Mercury A to Z: International Astronomical Union

Hello, friends!  The planet Mercury doesn’t get nearly as much love and attention as he deserves, which is why I picked Mercury as my theme for this year’s A to Z Challenge.  In today’s post, I is for:


The International Astronomical Union (I.A.U.) has the awesome responsibility of naming astronomical objects and defining important astronomical terminology.  The I.A.U. is probably most famous (or infamous) for their 2006 decision to change the definition of the word planet in such a way as to exclude Pluto from the planet club.  But we’re not going to talk about that today.  Instead, I want to tell you about one of my favorite Mercury fun facts.  According to I.A.U. rules, all craters on Mercury are supposed to be named after artists, musicians, and writers.

Apparently the I.A.U. was originally planning to name Mercury’s craters either after birds or cities.  It was Carl Sagan, always one for blending the sciences with the humanities, who lobbied for naming the craters on Mercury after poets and authors.  The I.A.U. ultimately went with Sagan’s idea, expanding it to include musicians, painters, sculptors, etc.

Some craters did have well established names before the I.A.U. made that rule, so Caloris Basin (named after the Latin word for heat) and Kuiper Crater (which we’ll visit in just a few days) are exceptions to the rule.  But otherwise, the I.A.U. has been consistent about following their naming convention.  There’s a Shakespeare Crater, a Beethoven Crater, a Mark Twain Crater… there are craters named after John Lennon and Chuck Berry… craters named after J.R.R. Tolkien and H.P. Lovecraft….  Maya Angelou has a crater.  Dr. Seuss has a crater.  There’s even a crater named after Walt Disney (and if you’ve never seen a picture of Disney Crater, you need to see a picture of Disney Crater).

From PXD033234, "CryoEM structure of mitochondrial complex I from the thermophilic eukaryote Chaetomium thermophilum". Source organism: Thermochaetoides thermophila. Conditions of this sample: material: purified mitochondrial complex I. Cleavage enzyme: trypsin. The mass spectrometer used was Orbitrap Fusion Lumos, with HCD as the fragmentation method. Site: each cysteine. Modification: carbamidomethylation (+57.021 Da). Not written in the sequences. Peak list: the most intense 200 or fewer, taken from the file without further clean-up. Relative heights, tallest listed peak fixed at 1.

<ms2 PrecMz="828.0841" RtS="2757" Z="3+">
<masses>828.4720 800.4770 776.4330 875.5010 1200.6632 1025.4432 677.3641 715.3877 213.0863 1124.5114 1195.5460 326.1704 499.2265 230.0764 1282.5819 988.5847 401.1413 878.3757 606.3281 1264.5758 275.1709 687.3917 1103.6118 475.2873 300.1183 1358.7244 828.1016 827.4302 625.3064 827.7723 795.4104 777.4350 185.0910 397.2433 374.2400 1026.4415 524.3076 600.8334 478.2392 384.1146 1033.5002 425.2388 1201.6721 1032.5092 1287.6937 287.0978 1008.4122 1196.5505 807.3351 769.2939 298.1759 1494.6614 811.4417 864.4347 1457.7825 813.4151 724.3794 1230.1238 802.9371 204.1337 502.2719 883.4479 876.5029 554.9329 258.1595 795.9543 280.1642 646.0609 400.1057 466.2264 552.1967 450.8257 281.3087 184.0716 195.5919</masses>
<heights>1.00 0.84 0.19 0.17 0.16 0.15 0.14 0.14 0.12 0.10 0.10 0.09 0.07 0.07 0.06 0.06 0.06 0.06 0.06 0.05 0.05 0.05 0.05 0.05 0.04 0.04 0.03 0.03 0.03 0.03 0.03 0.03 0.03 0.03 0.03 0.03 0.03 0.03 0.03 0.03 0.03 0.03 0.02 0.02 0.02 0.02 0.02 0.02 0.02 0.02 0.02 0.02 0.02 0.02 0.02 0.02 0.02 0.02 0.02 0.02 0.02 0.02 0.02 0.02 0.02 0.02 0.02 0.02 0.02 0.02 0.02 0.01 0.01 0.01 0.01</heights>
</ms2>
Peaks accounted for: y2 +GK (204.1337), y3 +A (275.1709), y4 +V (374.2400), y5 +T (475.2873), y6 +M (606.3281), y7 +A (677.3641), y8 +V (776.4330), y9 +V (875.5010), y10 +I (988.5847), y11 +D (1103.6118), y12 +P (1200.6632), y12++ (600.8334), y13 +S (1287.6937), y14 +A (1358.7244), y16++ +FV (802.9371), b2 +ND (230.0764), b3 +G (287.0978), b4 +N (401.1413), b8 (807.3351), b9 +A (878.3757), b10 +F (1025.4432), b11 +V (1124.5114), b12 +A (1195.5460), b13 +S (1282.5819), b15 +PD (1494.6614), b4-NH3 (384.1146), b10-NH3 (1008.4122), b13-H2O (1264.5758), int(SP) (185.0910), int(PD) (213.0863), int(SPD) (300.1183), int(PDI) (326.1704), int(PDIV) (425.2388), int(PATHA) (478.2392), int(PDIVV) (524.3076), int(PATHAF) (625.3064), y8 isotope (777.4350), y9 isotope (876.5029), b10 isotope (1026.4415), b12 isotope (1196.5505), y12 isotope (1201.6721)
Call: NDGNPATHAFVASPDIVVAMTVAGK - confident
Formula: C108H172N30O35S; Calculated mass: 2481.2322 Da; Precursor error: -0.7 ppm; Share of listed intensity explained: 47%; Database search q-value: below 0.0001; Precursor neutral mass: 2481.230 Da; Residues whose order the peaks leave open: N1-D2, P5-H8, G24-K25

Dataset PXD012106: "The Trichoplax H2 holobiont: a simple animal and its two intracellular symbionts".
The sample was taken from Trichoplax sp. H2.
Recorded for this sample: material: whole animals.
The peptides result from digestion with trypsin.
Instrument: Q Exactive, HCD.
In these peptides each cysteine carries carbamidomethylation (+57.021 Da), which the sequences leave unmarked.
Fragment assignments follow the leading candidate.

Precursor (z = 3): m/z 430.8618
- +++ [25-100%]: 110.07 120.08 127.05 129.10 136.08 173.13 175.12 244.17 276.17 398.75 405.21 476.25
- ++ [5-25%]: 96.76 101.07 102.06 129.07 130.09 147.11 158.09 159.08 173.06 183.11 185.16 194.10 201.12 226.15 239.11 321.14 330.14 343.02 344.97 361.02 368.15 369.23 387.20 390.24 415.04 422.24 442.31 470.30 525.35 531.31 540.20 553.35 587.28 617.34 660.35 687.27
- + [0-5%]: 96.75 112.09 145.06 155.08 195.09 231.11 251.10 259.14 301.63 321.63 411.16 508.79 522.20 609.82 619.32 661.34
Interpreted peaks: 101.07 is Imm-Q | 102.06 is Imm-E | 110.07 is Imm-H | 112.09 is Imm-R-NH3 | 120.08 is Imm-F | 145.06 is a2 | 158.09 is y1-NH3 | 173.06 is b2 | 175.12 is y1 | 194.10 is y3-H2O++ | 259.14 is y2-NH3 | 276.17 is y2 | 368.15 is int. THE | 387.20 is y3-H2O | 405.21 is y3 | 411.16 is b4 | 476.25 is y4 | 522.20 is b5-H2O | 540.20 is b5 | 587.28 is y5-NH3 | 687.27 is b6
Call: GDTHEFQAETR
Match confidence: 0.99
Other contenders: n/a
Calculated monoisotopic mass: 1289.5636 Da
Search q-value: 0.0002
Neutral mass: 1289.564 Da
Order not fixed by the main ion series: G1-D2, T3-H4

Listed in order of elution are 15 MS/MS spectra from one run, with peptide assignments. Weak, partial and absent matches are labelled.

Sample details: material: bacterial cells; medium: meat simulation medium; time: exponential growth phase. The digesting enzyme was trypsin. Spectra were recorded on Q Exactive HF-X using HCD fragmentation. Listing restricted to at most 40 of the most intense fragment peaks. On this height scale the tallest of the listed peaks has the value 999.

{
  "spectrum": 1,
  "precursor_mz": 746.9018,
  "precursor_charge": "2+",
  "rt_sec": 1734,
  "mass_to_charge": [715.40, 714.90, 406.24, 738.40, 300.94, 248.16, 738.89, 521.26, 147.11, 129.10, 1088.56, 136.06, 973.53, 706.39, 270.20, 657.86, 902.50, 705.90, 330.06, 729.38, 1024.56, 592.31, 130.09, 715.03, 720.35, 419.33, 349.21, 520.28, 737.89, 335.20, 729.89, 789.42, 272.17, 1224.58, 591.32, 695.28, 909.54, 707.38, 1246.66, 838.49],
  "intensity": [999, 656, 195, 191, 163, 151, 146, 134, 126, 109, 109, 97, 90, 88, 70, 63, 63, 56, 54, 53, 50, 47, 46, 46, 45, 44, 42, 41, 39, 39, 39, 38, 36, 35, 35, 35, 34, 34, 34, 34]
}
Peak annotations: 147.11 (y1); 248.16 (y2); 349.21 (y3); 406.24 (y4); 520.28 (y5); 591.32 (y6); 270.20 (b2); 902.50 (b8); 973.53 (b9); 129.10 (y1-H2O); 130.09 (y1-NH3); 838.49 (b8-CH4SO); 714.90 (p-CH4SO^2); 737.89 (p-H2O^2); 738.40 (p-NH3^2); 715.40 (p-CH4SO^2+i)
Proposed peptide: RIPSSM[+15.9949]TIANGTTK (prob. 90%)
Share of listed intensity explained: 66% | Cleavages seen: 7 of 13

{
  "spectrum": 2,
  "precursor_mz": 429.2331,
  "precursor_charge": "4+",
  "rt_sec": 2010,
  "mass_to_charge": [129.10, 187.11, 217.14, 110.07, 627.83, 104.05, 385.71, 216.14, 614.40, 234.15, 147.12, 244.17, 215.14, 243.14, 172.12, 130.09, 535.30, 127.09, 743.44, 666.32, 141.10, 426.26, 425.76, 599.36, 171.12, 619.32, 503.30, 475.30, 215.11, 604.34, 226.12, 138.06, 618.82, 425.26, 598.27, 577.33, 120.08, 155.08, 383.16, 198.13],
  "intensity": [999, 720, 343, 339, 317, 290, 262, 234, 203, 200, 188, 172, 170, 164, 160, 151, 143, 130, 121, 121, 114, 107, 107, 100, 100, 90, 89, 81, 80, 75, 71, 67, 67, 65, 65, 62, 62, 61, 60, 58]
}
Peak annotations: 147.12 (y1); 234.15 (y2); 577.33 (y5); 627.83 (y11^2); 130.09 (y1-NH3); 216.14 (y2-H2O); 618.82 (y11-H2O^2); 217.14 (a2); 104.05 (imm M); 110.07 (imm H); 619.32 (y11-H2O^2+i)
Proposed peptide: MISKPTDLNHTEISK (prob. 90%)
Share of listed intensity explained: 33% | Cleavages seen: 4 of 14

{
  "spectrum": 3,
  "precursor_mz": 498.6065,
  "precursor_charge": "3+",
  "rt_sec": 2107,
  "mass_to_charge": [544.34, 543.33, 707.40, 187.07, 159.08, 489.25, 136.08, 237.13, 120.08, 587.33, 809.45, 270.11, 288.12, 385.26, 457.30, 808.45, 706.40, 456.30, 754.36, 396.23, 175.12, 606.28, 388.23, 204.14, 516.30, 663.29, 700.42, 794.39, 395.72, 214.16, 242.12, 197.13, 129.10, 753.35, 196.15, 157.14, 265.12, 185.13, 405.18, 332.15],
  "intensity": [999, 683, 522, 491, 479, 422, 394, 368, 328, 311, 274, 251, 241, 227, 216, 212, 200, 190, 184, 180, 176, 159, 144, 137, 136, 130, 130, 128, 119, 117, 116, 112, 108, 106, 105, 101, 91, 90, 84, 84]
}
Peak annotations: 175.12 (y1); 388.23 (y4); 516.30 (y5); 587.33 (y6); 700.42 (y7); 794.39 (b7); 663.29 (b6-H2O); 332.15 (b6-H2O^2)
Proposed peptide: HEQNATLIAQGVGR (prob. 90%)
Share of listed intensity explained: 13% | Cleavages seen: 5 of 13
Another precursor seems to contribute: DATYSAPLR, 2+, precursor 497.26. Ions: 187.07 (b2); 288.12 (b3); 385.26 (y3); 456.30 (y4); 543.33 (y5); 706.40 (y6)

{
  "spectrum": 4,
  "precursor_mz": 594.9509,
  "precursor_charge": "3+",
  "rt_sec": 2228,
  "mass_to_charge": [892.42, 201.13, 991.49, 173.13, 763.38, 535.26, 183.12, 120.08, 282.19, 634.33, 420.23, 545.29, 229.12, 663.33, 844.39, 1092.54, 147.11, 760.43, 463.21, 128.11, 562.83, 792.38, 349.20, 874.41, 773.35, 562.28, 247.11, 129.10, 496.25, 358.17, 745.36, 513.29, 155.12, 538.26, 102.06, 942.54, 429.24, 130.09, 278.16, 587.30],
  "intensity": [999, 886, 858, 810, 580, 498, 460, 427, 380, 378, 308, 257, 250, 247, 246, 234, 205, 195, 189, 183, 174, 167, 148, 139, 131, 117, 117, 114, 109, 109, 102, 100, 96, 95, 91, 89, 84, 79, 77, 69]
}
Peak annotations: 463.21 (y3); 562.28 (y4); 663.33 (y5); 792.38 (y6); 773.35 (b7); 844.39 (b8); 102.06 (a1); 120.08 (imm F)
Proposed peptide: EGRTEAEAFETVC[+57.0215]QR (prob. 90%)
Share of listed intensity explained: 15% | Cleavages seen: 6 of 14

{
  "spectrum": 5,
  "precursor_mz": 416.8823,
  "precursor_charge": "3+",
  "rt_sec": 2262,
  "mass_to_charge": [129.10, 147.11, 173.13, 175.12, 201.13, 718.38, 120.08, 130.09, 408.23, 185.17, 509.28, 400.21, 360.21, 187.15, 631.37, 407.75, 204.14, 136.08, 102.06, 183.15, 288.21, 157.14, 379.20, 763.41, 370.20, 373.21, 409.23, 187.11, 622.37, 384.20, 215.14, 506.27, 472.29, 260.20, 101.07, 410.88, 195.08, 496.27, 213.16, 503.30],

So if you would like to have a crater on Mercury named after you, the I.A.U. says you only have to meet two criteria:

  • Be famous or be considered historically significant as a writer, artist, or musician for more than fifty years, and…
  • Be dead for at least three years.

The I.A.U. also tries to avoid using names that are too heavily associated with politics, the military, or religion.  So try to avoid getting too tangled up in those things during your lifetime.


Curious to see if your favorite artist, writer, or musician has a crater on Mercury?  Here’s a list of named craters on Mercury.

Wondering how the I.A.U. names things other than craters on Mercury?  Here’s a list of official themes the I.A.U. uses for naming surface features on the various planets and moons of the Solar System.

Lastly, I know I recommended this book before, but I’m going to recommend Mercury, by William Sheehan, once again.  It’s part of the Kosmos series.  That’s where I learned about Carl Sagan’s role in coming up with the I.A.U.’s Mercurian crater naming convention.

6 thoughts on “Mercury A to Z: International Astronomical Union

    1. I think it’s only the largest of the three craters that’s officially named Disney crater. The two “ears” are different craters. I’m not sure if they’ve been named yet.


  1. Mercury is my favorite planet, and I’ve added the book to my wish list. I always enjoy Reaktion books, and I’m sure this one will also delight. I love Sagan’s idea. I’ll be amusing myself coming up with my own list of crater names, whether they’re IAU sanctioned or not.

    Liked by 1 person

    1. If you’re a Mercury fan, you’ll love that book. It’s a rare thing to find a book about one specific planet, unless that planet is Mars. And the Kosmos series is so well researched and so well presented.

      Mercury is the most heavily cratered object in the whole Solar System, so the I.A.U. has left plenty of craters to be named.

      Liked by 1 person

    1. Which book? The one by Neil deGrasse Tyson book or the “Why I Killed Pluto” book? I actually haven’t read either one yet. Instead, I read a book by Alan Stern (NASA scientist on the New Horizons Mission) where he argued the I.A.U. got it wrong and Pluto is still a planet.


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